Hello to everyone! I’m Kakharman Esmembetov, a doctor – hepatologist living in Japan. You’ll see my laboratory, at a Japanese hospital, and at a restaurant with exotic food. Everything will be interesting, I promise!
Sunrise in Japan is one of the earliest on the globe. Mountains covering about 75 % of the country’s territory make sunrise and sunset mindbending.
Breakfast of a single man where morning mailing is the starter)
It takes me 3 minutes to walk to my working place. Look at the sidewalk. In Japan all of them have a special tactile path for blind people.
National Medical Centre of Nagasaki (NMC) is one of the largest medical and preventive institutions on Kyushu Island. This centre is a part of of National Organization of Hospitals in Japan which includes 144 hospitals. The 10-storey building is a day and night clinic where 600 patients can stay. The 3-storey building connected with the first one is a polyclinic. Doctors in it daily receives about 800 patients. The staff of the center is about 900 people with 182 doctors among.
Our “green” parking. My clinic supplies me a bike but I seldom use it as I live nearby.
Main entrance of the NMC. Everything is thought out and built well: there are some parkings surrounding the centre from 3 sides, all day round taxi stop near the main entrance and a lot of mass transport routs pass here and connect the centre with all the parts of the city.
Polyclinic reception in the early morning. There is a tradition to greet everyone from the staff even if you don’t know him. It’s difficult to accustom to not shake hands. Japanese never sake hands when saying “hallo” to each other, they just greet (bow).
A little cafe in the lobby of NMC.
The first floor is for specialists’ consulting rooms, diagnostic department and small OP-theatres.
The second floor. The specialists are working.
This is the office I have my working place at. I make my experiments here and study illnesses of liver and bile passages, especially virus heps.
My working place as I see it. You see two computers one is mine and that one on the left belongs to the centre. They refused to connect mine to the local net. Frankly speaking, almost everyone here has two computers on his/her desk, the reason is the same.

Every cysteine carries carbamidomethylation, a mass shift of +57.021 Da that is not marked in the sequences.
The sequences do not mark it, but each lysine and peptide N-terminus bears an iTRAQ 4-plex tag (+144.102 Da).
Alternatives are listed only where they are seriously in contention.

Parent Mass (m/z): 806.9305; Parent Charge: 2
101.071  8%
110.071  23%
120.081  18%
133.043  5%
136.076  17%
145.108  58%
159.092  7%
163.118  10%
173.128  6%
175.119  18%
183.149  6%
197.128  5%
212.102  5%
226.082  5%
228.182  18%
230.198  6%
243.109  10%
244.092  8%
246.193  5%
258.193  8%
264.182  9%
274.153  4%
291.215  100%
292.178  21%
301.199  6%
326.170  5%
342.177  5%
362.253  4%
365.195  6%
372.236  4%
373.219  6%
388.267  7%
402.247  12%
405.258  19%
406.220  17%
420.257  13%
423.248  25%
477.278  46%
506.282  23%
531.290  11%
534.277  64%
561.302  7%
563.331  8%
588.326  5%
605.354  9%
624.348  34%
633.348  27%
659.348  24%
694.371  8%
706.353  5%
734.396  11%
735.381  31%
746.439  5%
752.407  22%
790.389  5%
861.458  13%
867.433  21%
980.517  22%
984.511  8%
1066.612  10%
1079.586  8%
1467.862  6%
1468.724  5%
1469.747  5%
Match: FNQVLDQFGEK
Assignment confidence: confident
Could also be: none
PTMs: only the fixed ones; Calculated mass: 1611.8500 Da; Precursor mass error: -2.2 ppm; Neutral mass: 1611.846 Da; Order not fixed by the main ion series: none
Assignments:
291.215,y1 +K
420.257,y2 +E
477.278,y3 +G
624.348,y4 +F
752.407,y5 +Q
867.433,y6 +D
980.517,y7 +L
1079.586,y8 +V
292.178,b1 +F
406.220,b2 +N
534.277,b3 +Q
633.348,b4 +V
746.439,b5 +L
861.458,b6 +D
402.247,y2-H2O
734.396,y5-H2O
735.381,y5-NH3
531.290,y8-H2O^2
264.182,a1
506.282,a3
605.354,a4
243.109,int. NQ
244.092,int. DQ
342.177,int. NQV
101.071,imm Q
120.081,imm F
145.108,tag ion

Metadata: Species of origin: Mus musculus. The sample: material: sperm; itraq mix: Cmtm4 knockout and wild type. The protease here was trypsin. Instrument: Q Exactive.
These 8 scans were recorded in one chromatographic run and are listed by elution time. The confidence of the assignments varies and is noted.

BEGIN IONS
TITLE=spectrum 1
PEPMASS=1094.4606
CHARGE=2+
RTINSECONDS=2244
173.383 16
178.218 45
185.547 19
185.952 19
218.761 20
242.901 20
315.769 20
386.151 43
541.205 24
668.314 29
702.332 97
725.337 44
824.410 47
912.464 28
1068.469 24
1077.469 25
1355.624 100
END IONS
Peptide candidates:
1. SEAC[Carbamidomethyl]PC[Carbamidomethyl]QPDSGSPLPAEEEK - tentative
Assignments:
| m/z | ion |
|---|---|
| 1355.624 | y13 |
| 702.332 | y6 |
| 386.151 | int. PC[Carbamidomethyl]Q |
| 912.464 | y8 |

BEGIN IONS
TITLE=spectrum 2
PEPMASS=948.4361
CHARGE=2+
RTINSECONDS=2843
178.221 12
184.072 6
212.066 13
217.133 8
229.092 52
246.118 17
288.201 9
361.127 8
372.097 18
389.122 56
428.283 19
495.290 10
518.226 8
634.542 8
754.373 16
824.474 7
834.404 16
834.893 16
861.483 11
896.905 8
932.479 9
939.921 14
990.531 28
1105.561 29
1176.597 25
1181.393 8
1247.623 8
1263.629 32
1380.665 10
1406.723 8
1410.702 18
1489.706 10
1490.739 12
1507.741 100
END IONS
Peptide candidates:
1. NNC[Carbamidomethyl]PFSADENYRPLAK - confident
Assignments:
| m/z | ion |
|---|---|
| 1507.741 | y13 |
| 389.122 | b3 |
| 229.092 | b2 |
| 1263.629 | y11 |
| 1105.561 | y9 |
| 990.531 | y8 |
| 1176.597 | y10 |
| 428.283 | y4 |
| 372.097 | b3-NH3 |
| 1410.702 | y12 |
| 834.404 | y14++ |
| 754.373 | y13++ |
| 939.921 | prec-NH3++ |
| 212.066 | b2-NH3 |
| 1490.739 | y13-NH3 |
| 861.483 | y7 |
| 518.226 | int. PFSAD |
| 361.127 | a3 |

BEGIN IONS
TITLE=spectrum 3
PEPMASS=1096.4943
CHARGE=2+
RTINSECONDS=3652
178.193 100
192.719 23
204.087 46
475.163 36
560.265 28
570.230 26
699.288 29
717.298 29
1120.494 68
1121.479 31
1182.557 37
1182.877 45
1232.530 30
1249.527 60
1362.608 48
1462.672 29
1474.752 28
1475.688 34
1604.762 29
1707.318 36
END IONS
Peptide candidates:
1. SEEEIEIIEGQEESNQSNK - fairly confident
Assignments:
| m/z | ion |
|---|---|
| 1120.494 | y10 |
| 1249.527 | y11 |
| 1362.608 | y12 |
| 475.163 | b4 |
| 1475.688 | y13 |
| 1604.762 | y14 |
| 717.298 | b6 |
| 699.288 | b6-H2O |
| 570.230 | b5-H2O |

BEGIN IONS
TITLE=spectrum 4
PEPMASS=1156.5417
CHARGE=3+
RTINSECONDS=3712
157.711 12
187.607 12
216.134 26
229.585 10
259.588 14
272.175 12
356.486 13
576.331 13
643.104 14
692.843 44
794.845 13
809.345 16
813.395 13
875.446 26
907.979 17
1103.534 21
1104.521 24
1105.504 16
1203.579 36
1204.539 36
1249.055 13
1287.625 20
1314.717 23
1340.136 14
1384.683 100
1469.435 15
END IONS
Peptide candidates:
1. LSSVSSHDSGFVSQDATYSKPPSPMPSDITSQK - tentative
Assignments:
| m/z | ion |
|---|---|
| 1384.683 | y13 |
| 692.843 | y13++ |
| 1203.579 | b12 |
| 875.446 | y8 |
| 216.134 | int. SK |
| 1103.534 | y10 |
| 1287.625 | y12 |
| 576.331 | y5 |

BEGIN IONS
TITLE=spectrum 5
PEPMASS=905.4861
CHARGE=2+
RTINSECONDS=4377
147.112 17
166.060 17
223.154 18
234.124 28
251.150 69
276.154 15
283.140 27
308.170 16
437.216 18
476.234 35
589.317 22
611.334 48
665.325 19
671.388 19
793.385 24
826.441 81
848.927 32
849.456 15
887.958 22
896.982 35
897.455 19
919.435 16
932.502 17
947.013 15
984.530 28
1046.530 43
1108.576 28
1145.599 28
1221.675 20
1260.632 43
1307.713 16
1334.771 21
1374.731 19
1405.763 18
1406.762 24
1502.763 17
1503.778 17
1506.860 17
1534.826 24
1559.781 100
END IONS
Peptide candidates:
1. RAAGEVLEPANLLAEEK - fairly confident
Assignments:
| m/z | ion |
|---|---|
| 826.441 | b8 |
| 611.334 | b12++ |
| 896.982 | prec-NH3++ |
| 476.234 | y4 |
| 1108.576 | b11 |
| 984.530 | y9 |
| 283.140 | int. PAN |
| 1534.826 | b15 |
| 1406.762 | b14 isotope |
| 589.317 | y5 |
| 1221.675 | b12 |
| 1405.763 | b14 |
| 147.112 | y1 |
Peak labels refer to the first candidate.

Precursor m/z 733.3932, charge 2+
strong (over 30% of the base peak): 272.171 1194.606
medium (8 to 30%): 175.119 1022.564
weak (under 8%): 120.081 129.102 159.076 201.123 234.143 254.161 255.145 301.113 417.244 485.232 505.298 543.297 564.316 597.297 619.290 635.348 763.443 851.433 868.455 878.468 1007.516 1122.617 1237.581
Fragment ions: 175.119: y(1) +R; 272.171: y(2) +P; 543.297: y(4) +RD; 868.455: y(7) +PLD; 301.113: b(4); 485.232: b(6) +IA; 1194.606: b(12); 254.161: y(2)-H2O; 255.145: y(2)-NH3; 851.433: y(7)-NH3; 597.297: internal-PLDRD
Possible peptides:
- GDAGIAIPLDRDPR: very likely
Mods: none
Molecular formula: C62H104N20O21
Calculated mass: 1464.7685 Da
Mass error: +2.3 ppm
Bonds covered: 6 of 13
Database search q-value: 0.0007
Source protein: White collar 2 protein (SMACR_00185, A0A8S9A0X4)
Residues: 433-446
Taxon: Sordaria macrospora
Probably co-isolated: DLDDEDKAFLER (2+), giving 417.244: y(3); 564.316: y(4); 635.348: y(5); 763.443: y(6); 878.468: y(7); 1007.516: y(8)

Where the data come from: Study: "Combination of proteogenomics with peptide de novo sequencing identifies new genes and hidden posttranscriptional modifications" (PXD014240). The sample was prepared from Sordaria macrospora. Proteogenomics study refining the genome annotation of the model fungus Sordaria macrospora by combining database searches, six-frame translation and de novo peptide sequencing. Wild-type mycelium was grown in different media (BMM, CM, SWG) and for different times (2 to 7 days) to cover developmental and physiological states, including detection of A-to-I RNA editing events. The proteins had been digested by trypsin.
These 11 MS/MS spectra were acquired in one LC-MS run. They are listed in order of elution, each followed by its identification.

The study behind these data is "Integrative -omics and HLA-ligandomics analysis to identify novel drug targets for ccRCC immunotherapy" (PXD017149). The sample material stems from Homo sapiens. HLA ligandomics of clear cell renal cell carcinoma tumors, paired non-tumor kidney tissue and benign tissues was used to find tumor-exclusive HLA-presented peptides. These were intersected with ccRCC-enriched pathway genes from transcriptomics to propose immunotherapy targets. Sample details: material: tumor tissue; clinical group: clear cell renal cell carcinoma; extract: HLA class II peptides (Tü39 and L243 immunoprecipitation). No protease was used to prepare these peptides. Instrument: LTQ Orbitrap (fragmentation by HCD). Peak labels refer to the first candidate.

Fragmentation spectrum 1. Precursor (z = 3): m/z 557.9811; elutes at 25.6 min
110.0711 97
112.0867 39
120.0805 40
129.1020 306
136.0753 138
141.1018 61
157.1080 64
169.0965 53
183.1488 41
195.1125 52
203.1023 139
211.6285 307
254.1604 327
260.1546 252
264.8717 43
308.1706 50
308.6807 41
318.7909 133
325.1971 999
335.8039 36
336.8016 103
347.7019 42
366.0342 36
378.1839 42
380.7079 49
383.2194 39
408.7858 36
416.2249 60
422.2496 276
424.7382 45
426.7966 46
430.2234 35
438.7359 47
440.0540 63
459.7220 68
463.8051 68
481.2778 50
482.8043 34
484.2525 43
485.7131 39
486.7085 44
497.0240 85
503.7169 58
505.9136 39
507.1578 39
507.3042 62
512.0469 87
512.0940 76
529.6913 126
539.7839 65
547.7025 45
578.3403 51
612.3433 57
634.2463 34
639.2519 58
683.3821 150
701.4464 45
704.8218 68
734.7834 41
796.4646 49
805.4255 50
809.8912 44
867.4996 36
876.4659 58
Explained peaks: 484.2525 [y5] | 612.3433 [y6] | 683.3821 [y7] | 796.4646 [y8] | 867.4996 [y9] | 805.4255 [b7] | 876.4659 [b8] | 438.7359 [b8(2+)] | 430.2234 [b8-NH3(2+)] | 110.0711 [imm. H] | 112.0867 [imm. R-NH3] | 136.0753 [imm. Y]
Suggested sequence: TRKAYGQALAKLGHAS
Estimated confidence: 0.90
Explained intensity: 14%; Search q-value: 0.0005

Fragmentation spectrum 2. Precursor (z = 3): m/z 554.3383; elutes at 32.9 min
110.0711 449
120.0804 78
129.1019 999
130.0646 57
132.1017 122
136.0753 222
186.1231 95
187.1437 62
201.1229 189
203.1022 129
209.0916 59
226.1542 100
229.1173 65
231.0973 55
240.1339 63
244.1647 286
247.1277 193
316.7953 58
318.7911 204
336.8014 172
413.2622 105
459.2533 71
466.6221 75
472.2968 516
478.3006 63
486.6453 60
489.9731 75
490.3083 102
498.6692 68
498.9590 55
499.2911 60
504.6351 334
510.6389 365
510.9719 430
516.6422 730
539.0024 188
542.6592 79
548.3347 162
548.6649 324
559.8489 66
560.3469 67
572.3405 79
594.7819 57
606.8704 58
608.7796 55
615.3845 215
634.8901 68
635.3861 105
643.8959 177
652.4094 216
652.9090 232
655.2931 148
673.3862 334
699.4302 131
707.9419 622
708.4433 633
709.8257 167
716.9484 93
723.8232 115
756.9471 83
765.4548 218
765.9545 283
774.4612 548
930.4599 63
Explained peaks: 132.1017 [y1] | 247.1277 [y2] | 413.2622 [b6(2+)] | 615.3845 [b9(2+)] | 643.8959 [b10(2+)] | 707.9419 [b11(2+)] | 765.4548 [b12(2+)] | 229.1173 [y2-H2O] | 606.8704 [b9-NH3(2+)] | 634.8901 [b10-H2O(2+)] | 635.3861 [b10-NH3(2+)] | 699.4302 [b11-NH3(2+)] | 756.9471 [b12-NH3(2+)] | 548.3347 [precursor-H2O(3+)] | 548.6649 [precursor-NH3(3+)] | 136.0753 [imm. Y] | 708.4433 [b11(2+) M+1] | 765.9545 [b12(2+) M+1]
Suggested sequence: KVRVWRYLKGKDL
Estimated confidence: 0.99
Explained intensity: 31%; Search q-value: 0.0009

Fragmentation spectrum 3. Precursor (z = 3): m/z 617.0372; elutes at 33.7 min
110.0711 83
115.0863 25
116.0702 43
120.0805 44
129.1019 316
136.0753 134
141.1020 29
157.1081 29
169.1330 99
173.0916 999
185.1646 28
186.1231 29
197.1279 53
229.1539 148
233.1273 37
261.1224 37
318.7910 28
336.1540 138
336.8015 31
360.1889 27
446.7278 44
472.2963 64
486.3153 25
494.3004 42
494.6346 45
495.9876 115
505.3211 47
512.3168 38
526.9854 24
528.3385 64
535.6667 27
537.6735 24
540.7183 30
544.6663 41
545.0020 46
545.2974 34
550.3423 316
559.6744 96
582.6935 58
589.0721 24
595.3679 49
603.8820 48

9th floor. Hepatologic unit of the centre. At 8.45 I’ll have briefing with the experiment curator.
The briefing is usually held at the office of Clinical Research Centre of NMC director general, Professor Ishibashi (in the middle).
The mission of my experiment is to find that part of DNA coding receptiveness to the virus of hep B and test it for possibility of changes.
To have good results you must be careful and attentive.
The amplifier helps us to find the nessasory fragment of DNA and reproduce it a lot of times until we get enough material.
Everything is OK and the material needed will be ready in 2 hours and we’ll be able to start the second part of our experiment.
The second part – restrict analysis – is a new thing for me that’s why Dr. Migitaс, an experienced specialist in lab work, helps me.
The end product.
The last and the most emotional step – digital processing.
The samples marked have some changes in DNA molecule. After processing all the samples we have we’ll make a conclusion. This experiment can show us objective laws of people’s receptiveness to the virus of hep B and disease state on genetic level.
Lunch time. I usually have some vegetable salad, Japanese soup miso, fried chicken, rice and a glass of water. You can eat with chopsticks or spoon and fork.
The view from our canteen windows.
Japanese service is the best. They are always hearty.
A restaurant for the patients is on the 11th floor. Also you can find here a tea ceremony hall and laundry room.
You also can find a drink you want there.
One of our helicopters.
They make about 180 flights per year for rescue emergency care.
Our centre little library.
Doctors’ round. This is a free of charge ward for 4 persons. You must only have a health benefits.
A VIP-ward for 1 person. A patient should pay about 10,000 yen ($ 131) per day for it.
Dr. Nagaoka shows me an electronic medical history. I think it’s very useful and comfortable to have all medical histories in digital form.
Discussing the patient.
Ultrasound investigation of patient’s liver.
Dr. Vaye doing frequency ablation, a kind of operation when oncoma is eliminated with the help of electrode burning out its cells.
I’m studying with Professor Itoh.
My working day is over. On my leaving I saw guys cleaning walls of the clinic lobby
and Professor Ishibashi sending a letter.
At the restaurant. On of the swimming squids will be eaten soon.
Here it is.
All of the people you see are doctors. They are from different countries.
and everyone is glad to present his culture singing a song.
A photo as a memento.
I’m at home speaking with my friends over Skype.
Soon my wife-to-be will come to Japan… Thinking of it I fell asleep.
Good night, Japan!
What are you waiting for? Make photos of your day and send them in! Create your sample day here!